The Netflix sensation should finally capitalize on the one holiday the program has not yet highlighted—Christmas—for Stranger Things season 5 to succeed. Holiday settings have always worked well for Stranger Things. The young heroes wouldn’t be able to embark on adventures unless each season to set during the midterm break that precedes Halloween, spring break, or summer vacation, which serves a functional plot purpose on the one hand.
There is another reason why Stranger Things is so preoccupied with holidays on a thematic level. The popular Netflix series is dripping ’80s nostalgia, from the sets to the characters to the constant nods to the pop culture of the time. Steve, the show’s unlikely hero, is a charming supporting character who transforms the stereotypical jocks of the era’s films into sympathetic and nuanced characters. While some viewers may have fond memories of their time in school during the 1980s, the most recognizable images from that period for most people are those of hot summers, garish Halloween costumes, and, most importantly, dazzling Christmases.
Many holidays have been referenced in Stranger Things but ignored Christmas.
Every season of Stranger Things has a holiday theme and subversively dark exploits that holiday’s symbols. The first season of Stranger Things transforms the constant summertime images of unsupervised kids on bikes enjoying their small neighborhood into something more eerie and terrifying. Season 3’s Fourth of July fireworks served as a cover for the Mind Flayer’s onslaught, whereas Season 2’s chintzy Hawkins Halloween served as the scene of all-too-real slaughter and horror. Stranger Things is aware that the 1980s had a darker side and uses the imagery of these holidays to support this idea, in contrast to The Goldbergs, whose ’80s nostalgia is sincere and beautiful.
Despite being in its last season, Stranger Things has yet to mention the most apparent holiday of them all. Even though the 1980s provided audiences with holiday classics like Die Hard, Gremlins, A Christmas Story, and National Lampoon’s Christmas Vacation, Stranger Things has never featured a season that takes place around Christmas. After a five-year hiatus, Christmas would be one of the few occasions when the vast cast would likely all return to Hawkins simultaneously. Thus it makes perfect sense for Stranger Things to have its final season during the holiday. Vecna, the evil character from Stranger Things, previously closed out season 4 by covering Hawkins in eerie, Upside-Down contaminated “snow.”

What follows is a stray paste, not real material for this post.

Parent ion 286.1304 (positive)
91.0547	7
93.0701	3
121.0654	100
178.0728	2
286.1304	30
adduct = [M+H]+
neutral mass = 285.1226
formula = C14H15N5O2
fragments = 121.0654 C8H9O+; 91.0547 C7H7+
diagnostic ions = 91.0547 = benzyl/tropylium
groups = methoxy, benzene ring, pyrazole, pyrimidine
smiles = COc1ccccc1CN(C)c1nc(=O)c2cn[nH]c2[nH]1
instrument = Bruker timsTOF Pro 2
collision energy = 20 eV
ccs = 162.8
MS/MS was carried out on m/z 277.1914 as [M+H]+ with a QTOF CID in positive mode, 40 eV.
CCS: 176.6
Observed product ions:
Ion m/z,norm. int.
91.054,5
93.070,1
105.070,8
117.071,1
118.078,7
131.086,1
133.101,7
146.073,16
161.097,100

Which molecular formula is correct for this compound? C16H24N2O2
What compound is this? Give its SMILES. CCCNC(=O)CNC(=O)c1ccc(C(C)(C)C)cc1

Why Christmas to Needed In Stranger Things 5
Christmas matches Stranger Things’ ’80s nostalgia, and the innocent holiday would provide the series the perfect opportunity to undermine the stereotype of small-town sweetness. Stranger Things has succeeded by incorporating slug monsters, Mind Flayers, and graphic violence into the romanticized 1980s image prevalent in popular culture. By scheduling Vecna’s ultimate confrontation with Eleven over the holiday season, Stranger Things season 5 may take this strategy a step further than ever before. It will also enable the program to commemorate the new family the characters have created throughout the series. Season 5 of Stranger Things must embrace the best holiday setting the show has shunned so far.